As far as I can recall, I first heard about mind mapping on Twitter from Howard Rheingold, whose explorations in communication are always worth attending to. And not too long ago, I came across a blog post on mind mapping, THE USAGE OF MIND MAPPING METHODE IN READING, from a blog for the University of Ibn Khaldun Bogor of Indonesia, and was interested to learn that there was a connection to general semantics. The post contains a paper by Novita Sari Asmiaty, who notes that the inventor of the modern mind map, Tony Buzan, says he got the idea from Alfred Korzybski's general semantics, which I find quite intriguing, but also that the history of the mind map can be traced back to, among others, the medieval Spanish philosopher, Ramon Llull.
Llull is associated with the technique of the memory theater, as discussed by Francis Yates in The Art of Memory, a book well known to many media ecology scholars, including Walter Ong, and memory is part of Buzan's concept of mind mapping, it is important to note. This mnemonic technique relies on the fact that visual images help us to remember verbal content. In the most basic kinds of nomadic tribes, the tendency is to follow the same route around and around, rather than wander aimlessly, and certain objects along the route, say a particular mountain, boulder, river, lake, tree, etc., would be considered sacred, invested with meaning, and used to help retain knowledge vital to the tribe's survival. John Pfeiffer, in his book, The Creative Explosion, believes that prehistoric cave painting, and the caves themselves, served the same function, as the first memory theaters. Last November, I was pleased to serve as respondent for the first Marshall McLuhan Lecture set up by the Society for the Study of Symbolic Interaction, and held at the annual meeting of the National Communication Association. The lecture was given by Australian researcher Lynne Kelly, of the University of La Trobe, the topic was Stonehenge, and this was the first time that she made her argument for understanding Stonehenge in terms of orality-literacy studies (and media ecology), and seeing the mysterious monuments (and many others like it all over the world) as a kind of memory theater. For a little more on this, here's her university's press release: Mystery of Stonehenge Solved?
I find it interesting to note that the diagram of the divine, known as the Tree of Life, from the Kabbalah, is also considered a kind of memory theater:
Here's a fascinating look at the Tree of Life in this respect: A Memory Theater. Of course, the Zodiac, with its "houses" is a type of memory theater as well, and Shakespeare's Globe Theatre also fits that bill.
Lest this all seem entirely occult and unscientific, it is worth noting that Llull's philosophy is also considered a forerunner of computer science, influencing in turn the modern philosopher Gottfried Liebniz. Of course, the Kabbalah, especially the Gematria, gave us numerology, which can be considered an early form of digitization.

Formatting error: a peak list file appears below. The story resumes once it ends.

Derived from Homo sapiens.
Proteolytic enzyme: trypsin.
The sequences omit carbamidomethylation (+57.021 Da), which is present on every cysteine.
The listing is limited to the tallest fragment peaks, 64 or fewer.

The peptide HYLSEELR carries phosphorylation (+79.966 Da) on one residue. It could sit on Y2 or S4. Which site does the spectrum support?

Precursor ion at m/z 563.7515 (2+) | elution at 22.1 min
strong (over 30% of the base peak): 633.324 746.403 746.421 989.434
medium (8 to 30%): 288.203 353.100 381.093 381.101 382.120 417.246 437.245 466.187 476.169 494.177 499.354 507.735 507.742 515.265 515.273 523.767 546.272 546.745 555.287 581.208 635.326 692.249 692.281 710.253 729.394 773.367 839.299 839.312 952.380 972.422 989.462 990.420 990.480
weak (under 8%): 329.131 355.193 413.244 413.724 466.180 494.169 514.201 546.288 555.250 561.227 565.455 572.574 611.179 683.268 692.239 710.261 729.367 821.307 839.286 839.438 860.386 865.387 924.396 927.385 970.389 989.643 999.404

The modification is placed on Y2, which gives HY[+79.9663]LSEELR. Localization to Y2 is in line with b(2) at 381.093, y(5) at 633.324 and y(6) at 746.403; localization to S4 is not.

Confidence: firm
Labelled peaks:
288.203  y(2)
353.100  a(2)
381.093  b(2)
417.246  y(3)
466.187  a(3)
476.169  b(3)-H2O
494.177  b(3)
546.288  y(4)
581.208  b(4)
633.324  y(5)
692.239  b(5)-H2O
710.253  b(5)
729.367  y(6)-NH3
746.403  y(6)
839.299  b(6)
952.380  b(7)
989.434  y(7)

But the point here is not the quantification of knowledge, but its visual display, and while there is common ground in geometry, the main event is the mapping of thought. This begins with writing of course, and the simple idea of the list, as discussed by Jack Goody in The Domestication of the Savage Mind (required reading for any self-respecting media ecologist), might be considered the first mind map.
And in this respect, an important individual whose name is curiously omitted in these discussions is the early modern French educator, Peter Ramus, the subject of Walter Ong's PhD dissertation, and his first major book, Ramus, Method and the Decay of Dialogue. Ramus developed a technique for the visual display of knowledge where you begin with a concept, divide it into two opposites, divide each one into two, and so on. For example, beginning with living things, you might divide them into plants and animals, divide animals into vertebrates and invertebrates, divide vertebrates into cold and warm blooded, etc. Ong explains that this visual dialectic replaced oral dialogue as the basis of education in much of the west, and was especially influential in Protestant countries. In fact, it was the basis of Puritan education in colonial New England, and form there became the foundation of American education in general. Ramism represents a shift in emphasis, not only to visualism, but to facts rather than arguments, and to education by the book, and for the first time by a new form that we call the textbook, rather than by the teacher. From a general semantics point of view, Ramist method comes across as an extreme example of a two-valued orientation, whereas general semanticists recommend employing a multi-valued orientation. But we can also recognize in Ramism a forerunner of binary logic, information theory, and the basic binary unit, the bit.
As many historians of printing have noted, along with Gutenberg's printing press, the concurrent development of techniques for engraving on printing plates, and then etching, led to a revolution in the production and distribution of visual images, including diagrams as well as illustrations. And maps. It's no accident that the Age of Exploration follows on the heels of the printing revolution (see my earlier posts on this subject, One Hell of a Misnomer and Columbus Hot, Vespucci Cool).